]. African Americans have lower life expectancy and carry a greater disease burden than Hispanics [22
]. Hispanics have health profiles similar to or better than non-Hispanic whites.
Similarly, racial isolation or segregation is often a consequence and cause of socioeconomic inequality in neighborhoods [17
]. Best documented in African Americans in northern cities such as Chicago, Detroit and Philadelphia [23
], the highest socioeconomic disadvantage among African Americans is found in “hyper-segregated neighborhoods” or neighborhoods with the highest number of African Americans and furthest away from non-Hispanic whites [17
] The consequence on health in these neighborhoods has been profound [25
]. Cities that have the highest racial segregation of African Americans have higher rates of mortality and higher rates of chronic disease in adults [26
Despite the greater likelihood of Mexican Americans living in poor neighborhoods, higher Mexican American racial isolation has not been observed to have the same negative effects on health as has been observed in African American communities. Although Mexican Americans who live in more economically disadvantaged neighborhoods are more likely to rate their health as poor, those who live in areas populated with a greater proportion of residents of Mexican origin have been observed to assess their health more favorably [29
]. This apparent “protective effect” of the Mexican American neighborhood extends to cognition and mental health decline and has been observed in cancer as well [30
]. The disjuncture of the Mexican American healthy enclave effect is in the Texas-Mexico border where diabetes and its related conditions are the prevailing public health problems. The prevalence of diabetes on the border is higher than what has been observed nationally and the incidence of new cases continues to rise. What is currently lacking in the scientific knowledge base is an adequate understanding of to what extent Mexican American ethnic enclaves may protect its residents from some diseases, while at the same time contributing to the risk of others.
In this study we examined why these two groups may differ in health outcomes by analyzing the strength of association between county-level ethnic concentration and Environmental, Economic, and Social Fabrics. While Economic, Environmental, and Social Fabrics (including the Health subcomponent) were highly associated with Hispanic ethnic concentration, the overall HSI score and Crime subcomponent were not. Moreover, while the Education Fabric and the Health and Crime subcomponents were associated with African American racial composition, Environment, Economic and Social Fabrics were not.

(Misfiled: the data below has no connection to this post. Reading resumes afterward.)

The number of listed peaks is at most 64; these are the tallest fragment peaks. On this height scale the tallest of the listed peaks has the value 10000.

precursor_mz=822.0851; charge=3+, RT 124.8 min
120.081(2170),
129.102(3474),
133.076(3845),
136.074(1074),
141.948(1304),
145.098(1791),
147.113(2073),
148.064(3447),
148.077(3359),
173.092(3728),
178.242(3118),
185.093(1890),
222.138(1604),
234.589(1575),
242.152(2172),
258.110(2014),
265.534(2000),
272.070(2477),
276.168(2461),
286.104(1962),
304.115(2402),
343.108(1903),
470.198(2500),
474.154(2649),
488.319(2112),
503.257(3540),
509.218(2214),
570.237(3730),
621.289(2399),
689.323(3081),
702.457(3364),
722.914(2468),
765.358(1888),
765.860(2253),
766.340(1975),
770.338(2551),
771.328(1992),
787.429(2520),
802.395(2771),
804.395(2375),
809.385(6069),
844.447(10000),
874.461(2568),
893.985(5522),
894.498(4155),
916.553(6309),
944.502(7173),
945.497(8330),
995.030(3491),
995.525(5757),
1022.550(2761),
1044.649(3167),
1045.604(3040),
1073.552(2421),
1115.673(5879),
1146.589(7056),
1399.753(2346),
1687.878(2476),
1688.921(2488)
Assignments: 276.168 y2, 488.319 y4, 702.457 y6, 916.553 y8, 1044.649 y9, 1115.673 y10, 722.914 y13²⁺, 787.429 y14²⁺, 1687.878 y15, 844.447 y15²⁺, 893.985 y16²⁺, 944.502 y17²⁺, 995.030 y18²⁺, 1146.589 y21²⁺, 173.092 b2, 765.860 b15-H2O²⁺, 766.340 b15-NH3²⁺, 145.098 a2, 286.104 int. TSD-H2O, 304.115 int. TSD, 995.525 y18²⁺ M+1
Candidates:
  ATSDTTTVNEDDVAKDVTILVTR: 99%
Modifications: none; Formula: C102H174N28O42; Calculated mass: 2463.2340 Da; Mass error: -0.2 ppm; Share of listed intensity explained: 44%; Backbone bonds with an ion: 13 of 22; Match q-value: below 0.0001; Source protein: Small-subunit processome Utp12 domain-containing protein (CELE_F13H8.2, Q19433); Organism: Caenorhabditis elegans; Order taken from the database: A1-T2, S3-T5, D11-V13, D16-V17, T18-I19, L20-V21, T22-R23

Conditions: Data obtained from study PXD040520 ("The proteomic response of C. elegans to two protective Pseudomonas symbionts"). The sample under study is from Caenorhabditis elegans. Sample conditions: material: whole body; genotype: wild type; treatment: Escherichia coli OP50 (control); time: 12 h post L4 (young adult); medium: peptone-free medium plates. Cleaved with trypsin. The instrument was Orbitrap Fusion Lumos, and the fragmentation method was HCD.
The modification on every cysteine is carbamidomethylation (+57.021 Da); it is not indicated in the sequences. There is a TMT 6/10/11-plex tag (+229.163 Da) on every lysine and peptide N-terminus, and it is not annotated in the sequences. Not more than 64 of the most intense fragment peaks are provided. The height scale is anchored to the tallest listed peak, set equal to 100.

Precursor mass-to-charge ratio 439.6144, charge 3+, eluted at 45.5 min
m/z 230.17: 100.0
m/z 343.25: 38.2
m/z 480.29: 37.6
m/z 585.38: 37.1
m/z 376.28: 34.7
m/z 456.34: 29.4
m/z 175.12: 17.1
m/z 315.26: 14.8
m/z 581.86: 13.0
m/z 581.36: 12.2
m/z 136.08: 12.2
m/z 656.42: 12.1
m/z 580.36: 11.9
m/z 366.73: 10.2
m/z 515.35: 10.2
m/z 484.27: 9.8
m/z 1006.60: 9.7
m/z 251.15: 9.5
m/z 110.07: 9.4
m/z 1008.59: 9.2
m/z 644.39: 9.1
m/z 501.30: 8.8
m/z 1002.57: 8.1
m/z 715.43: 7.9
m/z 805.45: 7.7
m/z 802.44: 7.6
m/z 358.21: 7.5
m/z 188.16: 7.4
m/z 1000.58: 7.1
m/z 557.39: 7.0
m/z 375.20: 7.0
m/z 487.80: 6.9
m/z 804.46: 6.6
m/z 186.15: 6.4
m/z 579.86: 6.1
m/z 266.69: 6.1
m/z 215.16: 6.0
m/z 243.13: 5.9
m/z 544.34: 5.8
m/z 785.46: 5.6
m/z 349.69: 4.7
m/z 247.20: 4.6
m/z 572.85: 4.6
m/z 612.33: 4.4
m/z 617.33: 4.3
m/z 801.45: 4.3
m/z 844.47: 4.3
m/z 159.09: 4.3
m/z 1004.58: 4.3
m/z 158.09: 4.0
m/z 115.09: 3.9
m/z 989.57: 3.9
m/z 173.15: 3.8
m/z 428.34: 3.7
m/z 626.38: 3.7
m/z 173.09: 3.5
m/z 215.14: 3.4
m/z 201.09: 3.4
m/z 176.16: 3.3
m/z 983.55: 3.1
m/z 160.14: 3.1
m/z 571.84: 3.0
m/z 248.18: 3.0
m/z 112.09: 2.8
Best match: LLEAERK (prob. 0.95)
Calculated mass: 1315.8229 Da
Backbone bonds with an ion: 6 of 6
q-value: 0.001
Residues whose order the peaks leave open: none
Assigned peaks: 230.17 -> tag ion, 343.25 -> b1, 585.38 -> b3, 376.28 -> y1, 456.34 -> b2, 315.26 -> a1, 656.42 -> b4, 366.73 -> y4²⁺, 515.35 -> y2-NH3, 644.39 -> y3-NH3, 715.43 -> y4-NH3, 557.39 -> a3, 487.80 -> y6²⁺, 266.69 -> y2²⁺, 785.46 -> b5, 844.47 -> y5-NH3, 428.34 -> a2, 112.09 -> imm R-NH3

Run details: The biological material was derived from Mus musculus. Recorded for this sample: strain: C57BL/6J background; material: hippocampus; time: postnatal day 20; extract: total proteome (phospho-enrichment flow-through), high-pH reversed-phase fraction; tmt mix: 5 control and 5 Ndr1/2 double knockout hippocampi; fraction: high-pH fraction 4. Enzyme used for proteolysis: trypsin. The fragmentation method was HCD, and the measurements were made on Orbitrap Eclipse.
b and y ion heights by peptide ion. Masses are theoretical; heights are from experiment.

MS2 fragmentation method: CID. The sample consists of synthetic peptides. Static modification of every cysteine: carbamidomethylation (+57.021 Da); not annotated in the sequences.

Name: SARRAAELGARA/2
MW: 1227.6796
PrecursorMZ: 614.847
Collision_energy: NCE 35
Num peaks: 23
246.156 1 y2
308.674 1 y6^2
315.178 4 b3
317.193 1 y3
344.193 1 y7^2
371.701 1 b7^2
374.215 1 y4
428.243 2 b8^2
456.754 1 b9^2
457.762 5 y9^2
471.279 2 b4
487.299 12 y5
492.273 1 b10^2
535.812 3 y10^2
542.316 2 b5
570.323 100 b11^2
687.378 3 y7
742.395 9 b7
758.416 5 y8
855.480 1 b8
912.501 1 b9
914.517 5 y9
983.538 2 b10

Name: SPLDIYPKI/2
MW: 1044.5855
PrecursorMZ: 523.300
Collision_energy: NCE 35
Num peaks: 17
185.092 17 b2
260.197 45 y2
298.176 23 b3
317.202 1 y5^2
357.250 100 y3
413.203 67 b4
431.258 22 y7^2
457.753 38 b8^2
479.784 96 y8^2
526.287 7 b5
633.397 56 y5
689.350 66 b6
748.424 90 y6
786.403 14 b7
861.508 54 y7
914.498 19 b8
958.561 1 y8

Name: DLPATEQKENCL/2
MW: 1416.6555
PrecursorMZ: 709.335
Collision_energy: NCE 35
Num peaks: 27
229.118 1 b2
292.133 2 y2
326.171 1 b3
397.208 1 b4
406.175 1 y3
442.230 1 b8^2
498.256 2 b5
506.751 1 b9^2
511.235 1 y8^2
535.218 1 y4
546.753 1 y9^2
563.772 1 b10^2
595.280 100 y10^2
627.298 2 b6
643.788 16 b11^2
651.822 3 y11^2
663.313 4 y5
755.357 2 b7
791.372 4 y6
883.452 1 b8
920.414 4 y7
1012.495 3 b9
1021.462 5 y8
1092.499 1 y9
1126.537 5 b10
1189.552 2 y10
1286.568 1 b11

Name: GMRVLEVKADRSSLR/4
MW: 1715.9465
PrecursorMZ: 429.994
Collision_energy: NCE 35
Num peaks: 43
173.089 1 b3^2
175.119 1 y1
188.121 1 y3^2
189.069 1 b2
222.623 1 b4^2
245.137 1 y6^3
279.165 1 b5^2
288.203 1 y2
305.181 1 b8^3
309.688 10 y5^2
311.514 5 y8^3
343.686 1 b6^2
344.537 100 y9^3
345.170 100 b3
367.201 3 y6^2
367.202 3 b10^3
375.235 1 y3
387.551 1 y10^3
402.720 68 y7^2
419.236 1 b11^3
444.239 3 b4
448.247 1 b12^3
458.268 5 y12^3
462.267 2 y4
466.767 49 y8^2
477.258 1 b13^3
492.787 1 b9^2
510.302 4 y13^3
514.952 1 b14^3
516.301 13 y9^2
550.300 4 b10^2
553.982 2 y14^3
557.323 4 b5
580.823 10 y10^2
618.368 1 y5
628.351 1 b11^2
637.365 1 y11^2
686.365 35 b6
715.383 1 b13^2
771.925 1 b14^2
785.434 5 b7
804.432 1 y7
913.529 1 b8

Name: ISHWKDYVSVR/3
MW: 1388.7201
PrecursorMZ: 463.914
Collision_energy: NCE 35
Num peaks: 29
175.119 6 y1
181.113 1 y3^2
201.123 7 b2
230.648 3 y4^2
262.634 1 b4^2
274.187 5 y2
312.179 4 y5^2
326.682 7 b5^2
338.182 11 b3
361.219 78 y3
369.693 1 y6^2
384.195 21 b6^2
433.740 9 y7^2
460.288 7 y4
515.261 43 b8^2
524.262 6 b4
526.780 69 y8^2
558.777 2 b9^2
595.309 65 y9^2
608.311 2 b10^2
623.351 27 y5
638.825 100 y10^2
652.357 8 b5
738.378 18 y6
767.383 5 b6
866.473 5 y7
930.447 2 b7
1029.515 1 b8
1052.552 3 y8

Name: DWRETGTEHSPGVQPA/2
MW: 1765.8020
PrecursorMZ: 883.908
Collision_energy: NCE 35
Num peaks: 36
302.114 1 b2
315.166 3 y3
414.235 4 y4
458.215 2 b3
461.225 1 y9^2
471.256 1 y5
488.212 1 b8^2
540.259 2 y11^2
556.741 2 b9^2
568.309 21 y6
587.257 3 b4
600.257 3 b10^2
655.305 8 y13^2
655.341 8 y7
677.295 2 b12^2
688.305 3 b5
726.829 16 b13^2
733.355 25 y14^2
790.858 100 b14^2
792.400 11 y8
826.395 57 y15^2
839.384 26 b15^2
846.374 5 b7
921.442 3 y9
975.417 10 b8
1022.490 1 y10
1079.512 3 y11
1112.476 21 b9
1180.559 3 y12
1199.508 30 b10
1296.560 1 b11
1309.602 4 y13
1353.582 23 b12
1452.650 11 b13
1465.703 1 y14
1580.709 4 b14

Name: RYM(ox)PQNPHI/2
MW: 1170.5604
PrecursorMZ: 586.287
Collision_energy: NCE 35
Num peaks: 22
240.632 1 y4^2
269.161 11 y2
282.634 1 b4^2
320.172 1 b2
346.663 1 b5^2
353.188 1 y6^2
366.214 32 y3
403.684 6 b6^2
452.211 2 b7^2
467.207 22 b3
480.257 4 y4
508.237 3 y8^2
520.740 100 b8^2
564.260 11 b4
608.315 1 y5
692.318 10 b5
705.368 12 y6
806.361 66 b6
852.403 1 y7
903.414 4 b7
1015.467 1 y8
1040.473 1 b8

We found a negative association between Hispanic ethnic concentration and the Health subcomponent of the Social Fabric. This is consistent with what has been previously found with respect to Hispanic ethnic concentration in neighborhoods [31
], and indicative of an alternative influence on health outcomes in the places that Hispanics live that is other than poverty. Like African Americans, Hispanics are more likely than non-Hispanic whites to live in poverty [18
]. Nevertheless, Hispanics have health and mortality outcomes more similar to non-Hispanic whites than blacks [32
]. In fact, higher Hispanic ethnic concentration is associated with lower all-cause mortality, disability, mental illness and certain forms of cancer [31
]. Future research using the HSI should explore these relationships further using health outcomes to provide greater insight into the relationship between ethnic concentration and health. This is particularly important for Hispanics given their unexplained health and mortality profile [32
An additional assessment of immigrant composition in this analysis provided some insight into the relationship between cultural environment and socioeconomics. It is often noted that immigrant communities promote better health behaviors and therefore reduces the risk of disease in its residents and offset the negative health effects of living in poverty [33